"One small sundae, please. Vanilla ice cream with caramel and fudge sauce," I smiled back at him.
He turned to his coworker, "How many scoops are in a small sundae?"
"One," she replied.
Two scoops went into my bowl.
The boy covered my ice cream with sauces with occasional glances my way. He held the bowl over the counter. "Do you want more than that?" His sideways flirtatious smile convinced me to say yes. He poured more and more sauce over the now massive sundae, finishing it off my topping the entire bowl with whipped cream.
We had a small exchange and as I was paying for my "small" sundae, his sideways smile came back. "Sooo, what classes did you have today?"
I shuffled my feet, "Well... I'm actually a Jr High student on a field trip with my Studio Art class."
The sparkle in his eye dulled, confused for a breif moment, "Oh," he smiled again, "Fun, what are you guys doing up here?"
"We're visiting the Carl Block museum."
"Have a nice day."
I collected my change and speed walked away, trying to finish my ice cream as fast as I could. Outside I finished the remains of the vanilla and had to throw away half a bowl full of caramel and fudge sauce due to lack of time.
I found one of my fellow classmatesand told her my romantic story of the nameless ice cream boy. She laughed, "He thought you were a college student, didn't he?" We laughed about it the rest of the way around the bend to join our class.
Saturday ended with a stuffy nose. Not too crazy, considering it is winter. But the next morning I woke up sicker, sleepier, and more annoyed than ever. My chest felt like it was being ripped apart and my throat even worse, so I opened a box of cereal and poured myself a bowl, much to the discontent of my younger brother.
"It's FAST SUNDAY! You can't eat!"
I opened my mouth and nothing came out. Not even a squeak. I soon gave up on talking and progressed in shaking the crumbs out of the bottom of the box.
"TESSAAAAAA!" Braden protested. He continued to yell disapprovingly as I got a piece of paper out and explained in writing that I didn't have to fast when sick.
Later my dad asked me the same thing, wondering why I had eaten breakfast. I scribbled "My throat kills" on a piece of paper only to see my dad raise an eyebrow.
"Kills? What does that even mean?" I shook my head. I guess Dad is just out of the loop, I thought and replaced the word with "hurts considerably".
When Mom came downstairs she asked if I could talk and I shook my head. She pressured me, "Say 'Good morning, mother.'"
My voice sounded like an old man on his death bed mixed with a mad scientist mixed with the grim reaper. "Ghouuogh--" I broke into a fit of coughing.
My mom was sick too and insisted I stay home. I didn't object and gathered all necessary items.
Tissues, remote control, slippers, and large trashcan for stashing the bajillions of tissues I o-so-gracefully emptied my nose into.
I even found myself with a new best friend.
Yep. There's Herman. I carried it around like a child carries a blanket so Janell gave it a name and even drew a family of faces on each side of the box.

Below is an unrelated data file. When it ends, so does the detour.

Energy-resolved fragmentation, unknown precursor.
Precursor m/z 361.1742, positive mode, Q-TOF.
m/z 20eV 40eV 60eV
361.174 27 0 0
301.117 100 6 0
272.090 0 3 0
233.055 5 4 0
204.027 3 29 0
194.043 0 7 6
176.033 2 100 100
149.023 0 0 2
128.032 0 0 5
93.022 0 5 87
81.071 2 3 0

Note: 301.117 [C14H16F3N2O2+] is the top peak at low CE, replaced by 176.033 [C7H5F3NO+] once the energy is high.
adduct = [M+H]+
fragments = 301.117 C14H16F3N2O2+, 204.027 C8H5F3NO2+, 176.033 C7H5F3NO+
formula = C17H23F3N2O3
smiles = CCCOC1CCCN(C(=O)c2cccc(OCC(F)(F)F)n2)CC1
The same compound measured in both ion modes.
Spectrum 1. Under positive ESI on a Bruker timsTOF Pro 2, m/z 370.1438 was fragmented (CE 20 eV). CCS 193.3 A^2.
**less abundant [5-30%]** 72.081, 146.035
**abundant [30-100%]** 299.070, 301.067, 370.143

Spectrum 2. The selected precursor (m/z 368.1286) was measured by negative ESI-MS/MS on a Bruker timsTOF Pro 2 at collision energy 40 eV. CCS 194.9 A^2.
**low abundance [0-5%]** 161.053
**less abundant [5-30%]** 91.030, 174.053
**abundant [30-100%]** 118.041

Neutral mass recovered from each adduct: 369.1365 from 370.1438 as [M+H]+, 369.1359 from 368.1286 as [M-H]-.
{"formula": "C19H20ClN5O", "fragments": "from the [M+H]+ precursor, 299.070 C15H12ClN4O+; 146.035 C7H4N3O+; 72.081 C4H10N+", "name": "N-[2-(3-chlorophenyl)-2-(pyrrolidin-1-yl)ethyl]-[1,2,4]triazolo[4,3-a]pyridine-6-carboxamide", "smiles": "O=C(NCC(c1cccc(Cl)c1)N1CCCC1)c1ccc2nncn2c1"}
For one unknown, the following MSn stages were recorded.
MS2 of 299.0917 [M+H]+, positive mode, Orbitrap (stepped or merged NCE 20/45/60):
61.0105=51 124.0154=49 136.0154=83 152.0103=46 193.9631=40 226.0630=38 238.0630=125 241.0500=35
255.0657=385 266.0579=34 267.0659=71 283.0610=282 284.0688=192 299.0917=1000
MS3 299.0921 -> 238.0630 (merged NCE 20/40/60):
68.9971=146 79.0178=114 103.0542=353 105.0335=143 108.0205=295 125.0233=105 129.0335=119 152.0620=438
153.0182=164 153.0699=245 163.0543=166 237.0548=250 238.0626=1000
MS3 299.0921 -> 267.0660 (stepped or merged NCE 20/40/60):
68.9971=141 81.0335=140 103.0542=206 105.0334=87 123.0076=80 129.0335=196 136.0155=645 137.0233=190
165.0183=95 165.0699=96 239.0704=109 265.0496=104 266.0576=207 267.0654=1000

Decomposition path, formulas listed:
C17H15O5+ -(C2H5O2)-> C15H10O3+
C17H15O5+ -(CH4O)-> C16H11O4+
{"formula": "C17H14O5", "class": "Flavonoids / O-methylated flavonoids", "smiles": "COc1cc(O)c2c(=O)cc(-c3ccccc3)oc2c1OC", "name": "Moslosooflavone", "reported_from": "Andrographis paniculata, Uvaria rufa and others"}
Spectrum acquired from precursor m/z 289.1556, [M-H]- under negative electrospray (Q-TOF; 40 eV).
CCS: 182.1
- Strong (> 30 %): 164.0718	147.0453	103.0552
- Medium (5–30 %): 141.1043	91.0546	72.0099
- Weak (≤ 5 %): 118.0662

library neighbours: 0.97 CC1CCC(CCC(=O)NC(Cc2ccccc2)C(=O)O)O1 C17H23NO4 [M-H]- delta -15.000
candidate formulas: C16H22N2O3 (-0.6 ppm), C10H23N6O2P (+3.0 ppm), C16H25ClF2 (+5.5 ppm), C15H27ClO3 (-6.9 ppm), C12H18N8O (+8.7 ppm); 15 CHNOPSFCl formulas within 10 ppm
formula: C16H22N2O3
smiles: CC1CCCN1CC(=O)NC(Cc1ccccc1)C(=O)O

The day was long and boring. Being Sunday, my mom and I decided not to watch TV and instead had a marathon of our series of pioneer movies. We practically took turns sleeping through each one.
I found my voice about five hours later, but it was off and on for hours. At the end of the day I took cough medicine and was out cold.
Last week I dug out my elementary school scrapbook, flipping through the pages and staring at the pictures. Now I've been thinking a lot on how much things have changed. It's crazy how much your life changes in just a short amount of time.
This is fourth grade. Back then I didn't judge myself on how I looked. I thought I was special because I drew cartoons, wrote stories, and sang in the shower. I defended my neighbor who was teased, watching him learn that others' thoughts weren't important to him. My friends and I all had nicknames and games we liked to play together. I knew who I was.
Sometimes nowadays I'm not completely sure. I feel sort of lost, like I'm not the little girl I used to be and I know it. I have many very different groups of friends and I wander around from one group to another. I feel like there isn't one place where I truely belong.
I've grown and changed a lot in four years, only to realize that isn't what matters most. Not how you look on the outside, but what is on the inside. Who you are, what you love.
It's days like today I miss that little freckle-faced fourth grader. The one that "woke up every morning smiling" and my mom says, and was tucked in my her daddy at night. The one that couldn't go to sleep without her stuffed dog, or crawled into her big sister's bed when she had a bad dream.
I want to find myself and my place in the world again. I'm grateful for opportunities like this to start over, even when life takes sudden turns that seems to lead you down an unknown path.
I'm glad I have my family surrounding me and making me smile on those crummier days. I'm grateful for my sisters-- so very different, but both always loving and always there for me.
There are those few people that have been there through every phase of my life, and there's nothing I love more than them. I've also learned that the end of one journey is the start of another. Wish me luck.
"I don't care how poor a man is; if he has family, he's rich." --Dan Wilcox
"Truely great friends are hard to find, difficult to leave, and impossible to forget."
"We are supposed to be happy, 'for men are that they might have joy.'"
"When life itself seems lunatic, who knows where madness lies? To surrender dreams-- this may be madness; to see treasure where there is only trash. Too much sanity may be madness! But maddest of all-- to see life as it is and not what it should be."